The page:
Sabbath Keeping 3, a Reflection by Mary C. Earle

But he would withdraw to deserted places and pray..  ~Luke 5:16

The Trappist monk and author Thomas Merton once wrote, “There is a pervasive form of contemporary violence and that is activism and overwork.” The vast majority of us are formed to rush incessantly, without pausing between one activity and the next. We seldom give ourselves time to reflect on the lives that we live. And we seldom allow ourselves to be still.

Going against this dominant pattern is not easy. And yet Jesus himself withdraws from the crowds and the press of needs. Luke tells us that Jesus would go off by himself and pray. He had a rhythm of work and rest, involvement and disengagement.

Jesus, raised as a Jew, would have lived each week in the expectation of Sabbath rest. He would have come to Friday night knowing that for 24 hours all work would be put aside. He would have been brought up welcoming the Sabbath as the sun set, and wishing ‘Shabbat shalom’ (Sabbath peace) to those gathered for Friday night observance.

If we are to practice resurrection, if we are to be an Easter people, it behooves us to remember that we are created for Sabbath. We are created for time without noise, without work, without incessant demand. We are created to embody humane rhythms of work and rest, activity and restoring sleep.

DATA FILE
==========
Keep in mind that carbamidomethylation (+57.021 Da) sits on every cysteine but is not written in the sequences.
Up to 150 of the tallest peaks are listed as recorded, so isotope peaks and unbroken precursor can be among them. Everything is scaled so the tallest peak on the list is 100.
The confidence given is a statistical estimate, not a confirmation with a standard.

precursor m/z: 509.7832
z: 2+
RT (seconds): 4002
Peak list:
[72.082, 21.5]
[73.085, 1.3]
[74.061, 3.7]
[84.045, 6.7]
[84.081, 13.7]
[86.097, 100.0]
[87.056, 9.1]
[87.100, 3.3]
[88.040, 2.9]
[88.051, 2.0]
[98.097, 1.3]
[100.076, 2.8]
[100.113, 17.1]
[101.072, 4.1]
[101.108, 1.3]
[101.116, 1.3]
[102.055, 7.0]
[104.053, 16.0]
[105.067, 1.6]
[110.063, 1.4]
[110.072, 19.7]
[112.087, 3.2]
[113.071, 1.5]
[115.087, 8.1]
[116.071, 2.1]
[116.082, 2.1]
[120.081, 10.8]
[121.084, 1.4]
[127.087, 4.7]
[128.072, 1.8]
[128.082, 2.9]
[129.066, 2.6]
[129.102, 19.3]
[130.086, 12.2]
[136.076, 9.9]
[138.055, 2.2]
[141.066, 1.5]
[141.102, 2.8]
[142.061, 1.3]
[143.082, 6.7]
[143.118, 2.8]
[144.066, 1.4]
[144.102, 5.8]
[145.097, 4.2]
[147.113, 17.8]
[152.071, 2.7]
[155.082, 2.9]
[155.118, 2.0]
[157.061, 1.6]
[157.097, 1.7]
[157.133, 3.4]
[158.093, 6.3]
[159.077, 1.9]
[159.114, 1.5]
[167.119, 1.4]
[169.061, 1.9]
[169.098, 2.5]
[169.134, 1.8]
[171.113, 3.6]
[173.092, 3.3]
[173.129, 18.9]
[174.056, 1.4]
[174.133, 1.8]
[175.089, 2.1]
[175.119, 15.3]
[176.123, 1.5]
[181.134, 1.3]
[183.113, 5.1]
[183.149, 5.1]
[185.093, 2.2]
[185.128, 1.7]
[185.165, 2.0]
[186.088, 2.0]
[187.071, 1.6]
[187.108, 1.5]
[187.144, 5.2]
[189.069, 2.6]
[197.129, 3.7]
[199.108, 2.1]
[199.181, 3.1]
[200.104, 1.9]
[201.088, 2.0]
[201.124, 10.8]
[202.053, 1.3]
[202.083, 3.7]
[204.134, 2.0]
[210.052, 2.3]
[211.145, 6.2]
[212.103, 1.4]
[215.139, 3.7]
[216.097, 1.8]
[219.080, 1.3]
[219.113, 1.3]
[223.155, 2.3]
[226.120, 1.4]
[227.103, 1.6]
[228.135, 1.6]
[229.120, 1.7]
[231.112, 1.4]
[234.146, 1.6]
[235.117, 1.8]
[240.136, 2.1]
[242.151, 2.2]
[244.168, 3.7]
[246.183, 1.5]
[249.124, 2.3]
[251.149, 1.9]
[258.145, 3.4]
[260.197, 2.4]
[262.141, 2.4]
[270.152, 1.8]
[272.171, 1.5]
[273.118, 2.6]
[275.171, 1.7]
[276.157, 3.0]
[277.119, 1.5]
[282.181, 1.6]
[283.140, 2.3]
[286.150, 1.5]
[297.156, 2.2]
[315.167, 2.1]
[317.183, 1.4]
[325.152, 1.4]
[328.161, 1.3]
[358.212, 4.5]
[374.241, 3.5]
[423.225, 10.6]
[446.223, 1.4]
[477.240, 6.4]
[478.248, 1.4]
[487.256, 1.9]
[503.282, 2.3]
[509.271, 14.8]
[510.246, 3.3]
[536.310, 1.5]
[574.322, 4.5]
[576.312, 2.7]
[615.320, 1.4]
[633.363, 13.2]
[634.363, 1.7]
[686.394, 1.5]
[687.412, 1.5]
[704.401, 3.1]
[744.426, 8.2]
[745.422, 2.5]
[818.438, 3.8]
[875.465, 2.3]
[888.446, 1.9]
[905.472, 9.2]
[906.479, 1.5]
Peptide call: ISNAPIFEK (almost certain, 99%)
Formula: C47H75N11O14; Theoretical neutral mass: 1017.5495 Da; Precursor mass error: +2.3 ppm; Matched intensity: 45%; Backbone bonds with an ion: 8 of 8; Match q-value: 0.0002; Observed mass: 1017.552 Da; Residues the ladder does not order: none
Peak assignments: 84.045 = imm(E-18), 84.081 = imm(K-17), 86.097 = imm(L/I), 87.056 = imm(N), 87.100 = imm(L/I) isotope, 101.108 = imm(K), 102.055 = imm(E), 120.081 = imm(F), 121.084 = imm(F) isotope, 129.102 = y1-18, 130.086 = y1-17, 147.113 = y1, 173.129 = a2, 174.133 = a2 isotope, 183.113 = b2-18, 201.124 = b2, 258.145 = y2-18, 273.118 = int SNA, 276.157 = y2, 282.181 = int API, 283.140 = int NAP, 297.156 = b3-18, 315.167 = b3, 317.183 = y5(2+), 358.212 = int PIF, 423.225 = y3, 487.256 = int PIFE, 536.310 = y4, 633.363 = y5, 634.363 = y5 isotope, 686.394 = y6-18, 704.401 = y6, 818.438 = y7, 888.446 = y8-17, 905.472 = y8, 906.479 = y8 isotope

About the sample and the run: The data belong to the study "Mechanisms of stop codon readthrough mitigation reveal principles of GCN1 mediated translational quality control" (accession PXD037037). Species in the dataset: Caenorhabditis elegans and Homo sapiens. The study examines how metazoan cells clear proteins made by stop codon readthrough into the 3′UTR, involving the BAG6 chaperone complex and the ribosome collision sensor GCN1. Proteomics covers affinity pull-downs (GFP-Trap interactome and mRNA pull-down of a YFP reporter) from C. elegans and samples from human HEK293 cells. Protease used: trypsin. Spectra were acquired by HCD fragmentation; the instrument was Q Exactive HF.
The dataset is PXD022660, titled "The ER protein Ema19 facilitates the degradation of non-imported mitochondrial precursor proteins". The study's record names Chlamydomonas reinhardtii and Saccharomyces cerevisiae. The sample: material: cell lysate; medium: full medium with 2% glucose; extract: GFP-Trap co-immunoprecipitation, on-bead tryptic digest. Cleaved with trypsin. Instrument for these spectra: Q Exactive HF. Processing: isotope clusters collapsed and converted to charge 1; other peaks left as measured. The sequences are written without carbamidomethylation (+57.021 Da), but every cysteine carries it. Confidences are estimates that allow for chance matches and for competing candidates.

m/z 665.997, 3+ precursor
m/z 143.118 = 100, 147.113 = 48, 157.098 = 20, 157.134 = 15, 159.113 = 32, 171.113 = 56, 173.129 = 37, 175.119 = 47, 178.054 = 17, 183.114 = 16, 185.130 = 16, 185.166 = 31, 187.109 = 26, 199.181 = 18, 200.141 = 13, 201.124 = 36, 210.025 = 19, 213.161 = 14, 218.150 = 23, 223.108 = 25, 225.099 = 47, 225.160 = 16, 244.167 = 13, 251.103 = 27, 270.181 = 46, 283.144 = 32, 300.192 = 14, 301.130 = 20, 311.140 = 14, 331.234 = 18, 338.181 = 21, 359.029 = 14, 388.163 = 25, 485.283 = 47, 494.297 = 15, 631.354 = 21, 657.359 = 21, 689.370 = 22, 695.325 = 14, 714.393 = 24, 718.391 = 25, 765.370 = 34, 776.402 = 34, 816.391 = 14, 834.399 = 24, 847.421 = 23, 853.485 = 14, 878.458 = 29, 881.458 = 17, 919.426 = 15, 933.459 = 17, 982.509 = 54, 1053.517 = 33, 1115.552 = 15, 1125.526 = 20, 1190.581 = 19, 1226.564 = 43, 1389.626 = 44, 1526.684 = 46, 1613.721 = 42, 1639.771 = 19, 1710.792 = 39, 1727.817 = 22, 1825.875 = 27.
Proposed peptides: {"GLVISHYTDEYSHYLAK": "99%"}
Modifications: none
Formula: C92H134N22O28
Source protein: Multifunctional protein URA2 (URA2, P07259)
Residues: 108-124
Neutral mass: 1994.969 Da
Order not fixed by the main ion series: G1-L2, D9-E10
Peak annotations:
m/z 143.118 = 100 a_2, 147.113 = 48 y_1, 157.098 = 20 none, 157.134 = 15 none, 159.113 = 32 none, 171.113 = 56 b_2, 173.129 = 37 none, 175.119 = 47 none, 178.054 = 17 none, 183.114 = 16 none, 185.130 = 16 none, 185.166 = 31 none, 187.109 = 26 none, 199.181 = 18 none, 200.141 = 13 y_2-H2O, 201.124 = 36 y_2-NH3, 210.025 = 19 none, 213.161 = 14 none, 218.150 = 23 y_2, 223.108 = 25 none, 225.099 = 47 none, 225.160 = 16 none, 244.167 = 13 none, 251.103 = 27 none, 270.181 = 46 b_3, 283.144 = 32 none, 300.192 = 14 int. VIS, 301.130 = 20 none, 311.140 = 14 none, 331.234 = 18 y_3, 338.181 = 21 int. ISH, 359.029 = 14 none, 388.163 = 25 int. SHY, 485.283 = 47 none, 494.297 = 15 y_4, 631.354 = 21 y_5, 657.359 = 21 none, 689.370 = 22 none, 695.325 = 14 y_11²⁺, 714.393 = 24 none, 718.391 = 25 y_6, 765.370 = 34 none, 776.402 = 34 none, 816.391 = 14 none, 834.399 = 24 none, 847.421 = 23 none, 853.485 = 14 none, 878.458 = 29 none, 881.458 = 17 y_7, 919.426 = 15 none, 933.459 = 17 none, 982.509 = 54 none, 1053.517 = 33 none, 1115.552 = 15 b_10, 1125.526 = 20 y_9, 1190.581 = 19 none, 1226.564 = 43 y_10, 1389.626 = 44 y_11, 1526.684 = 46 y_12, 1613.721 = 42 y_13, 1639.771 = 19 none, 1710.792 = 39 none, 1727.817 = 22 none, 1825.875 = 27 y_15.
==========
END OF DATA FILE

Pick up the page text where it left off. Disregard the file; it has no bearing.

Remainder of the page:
In those spaces of quiet and rest, the God who gifts us with an empty tomb will have a moment to get our attention, to replenish our weary bodies and souls, to quicken our imaginations, to tend our wounds. Then, and only then, will we be ready to be sent out, to do the work we have been given to do.

    Gracious Christ, may I hear your invitation to withdraw, rest and pray. May I not fall into the habit of overwork. May I remember that in resting, I come to know your restoring grace. Amen.

Mary C. Earle, Posted on Explore Faith, Signposts 4/27/07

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